Sir David Amess, MP for Southend West, put in to speak in the Health and Care Bill on Wednesday 14 July but wasn’t called. Below is the speech that Sir David intended to give as he calls for the Government to fix the social care crisis, improve maternity services and tackle alcohol harm.
At a time dominated by health worries, introducing a robust and properly scrutinised Health and Care Bill is of the upmost importance. There is currently a backlog of over five million people waiting for treatment and increasing concerns of growing waiting times amongst the population and my constituents. Our NHS which we have depended on during the pandemic needs vital support to continue keeping us alive and healthy.
I am pleased that the Bill aims to amend the Communications Act 2003 to restrict advertising of certain unhealthy food and drink products. As Chairman of the All-Party Parliamentary Group on Food and Health, I regularly engage with industry experts who have informed me how susceptible children are to advertising. We should not be promoting foods high in salt, sugar and fat. There is a diabetes and obesity crisis that needs fixing before it is too late.
However, this ban does not apply to alcohol and therefore the Bill needs to go further in reducing harm from alcohol. As Chairman of the All-Party Parliamentary Group on Liver Health, I am urging the Government to stop exposing children to alcoholic drink adverts and ensure that we have high quality alcohol treatment and recovery services for those who need it. More people are dying from alcohol than ever before, and we need urgent Governmental funding to reduce harm.
Just like my colleagues, I am sure, I have stood here in this Chamber speaking about the social care crisis many times before. The problem still persists, and we need urgent social care reform. There should not be a disparity in fees charged by care homes for residents funded by the Council or those who are self-funded, people should not be concerned about losing their family home when paying for dementia care and there should be cross-party talks to ensure the social care crisis is fixed and that every older person has the dignity they deserve. Local care homes in Southend need more support. It is promising that the Bill amends the Health and Social Care Act 2008 to allow the Secretary of State to give financial assistance to adult social care providers. All Parties need to be involved in the discussion on how we will most efficiently pay for social care, however.
I am pleased that this Bill addresses the need for more effective sharing of information and data to deliver better social care. With the Care Quality Commissions assessing how local authorities deliver their adult social care functions, I trust there will be a strong, centralised enforcement from the Government ensuring a high minimum level of national care.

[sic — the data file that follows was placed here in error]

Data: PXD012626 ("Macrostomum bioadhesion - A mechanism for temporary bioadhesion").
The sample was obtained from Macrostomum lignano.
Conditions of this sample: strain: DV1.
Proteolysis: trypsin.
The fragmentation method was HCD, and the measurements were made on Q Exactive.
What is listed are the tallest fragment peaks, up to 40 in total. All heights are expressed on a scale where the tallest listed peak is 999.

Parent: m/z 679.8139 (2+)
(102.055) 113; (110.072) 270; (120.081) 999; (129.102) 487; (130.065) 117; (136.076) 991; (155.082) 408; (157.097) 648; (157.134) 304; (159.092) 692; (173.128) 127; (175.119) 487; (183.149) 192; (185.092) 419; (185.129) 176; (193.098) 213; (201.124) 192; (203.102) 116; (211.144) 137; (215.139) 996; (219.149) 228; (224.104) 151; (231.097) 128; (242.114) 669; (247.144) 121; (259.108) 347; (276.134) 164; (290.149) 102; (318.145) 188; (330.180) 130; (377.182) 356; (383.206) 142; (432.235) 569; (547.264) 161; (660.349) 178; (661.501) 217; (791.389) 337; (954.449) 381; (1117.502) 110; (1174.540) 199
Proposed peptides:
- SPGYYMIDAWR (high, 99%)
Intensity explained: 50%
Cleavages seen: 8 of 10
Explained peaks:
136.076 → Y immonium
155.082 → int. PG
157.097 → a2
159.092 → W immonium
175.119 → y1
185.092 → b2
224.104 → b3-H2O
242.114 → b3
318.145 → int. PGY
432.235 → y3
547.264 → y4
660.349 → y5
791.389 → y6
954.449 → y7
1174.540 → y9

As Chairman of the All-Party Parliamentary Group on Maternity, I was pleased to read the Health Select Committee’s report earlier this month on the safety of maternity services. I hope the Department will act on the Committee’s recommendations and improve maternity care before, during and after birthing. We currently have ‘inadequate’ ratings for aspects of continuity of carer, personalised care and safe staffing which need urgently addressing.
The committee’s findings should be acted on to support maternity services and staff to deliver safe care by hiring more specialised staff, making access to training more accessible and more funding. We also need to learn from patient safety incidents by involving the family and the staff in investigations, passing the findings of the investigations back to the head midwife and safety manager and commit to ensuring that mistakes whilst delivering babies will not happen again. Further, we have a duty to provide safe and personalised care for all mothers and babies by fully informing the mother of all the risks of different birthing and pain relief options, continuity of carer so mothers can get advice and treatment whilst pregnant, during birthing and after giving birth and eradicate disparities in received care due to skin colour, income, mental health etc.
Ultimately, this Bill needs to ensure that we employ more NHS staff, we protect our existing staff and that we never privatise the NHS. Our wonderful free health service has been a lifeline during the pandemic, and we should expand hospital bed capacity so it is well above pre-pandemic levels, but that cannot happen without addressing the staffing crisis. Nobody should be denied health care because of where they live, and we must guarantee that other medical issues apart from Coronavirus receive the attention they deserve. I hope to see the Department commit to making the NHS more efficient and ensuring personalised and effective care for all.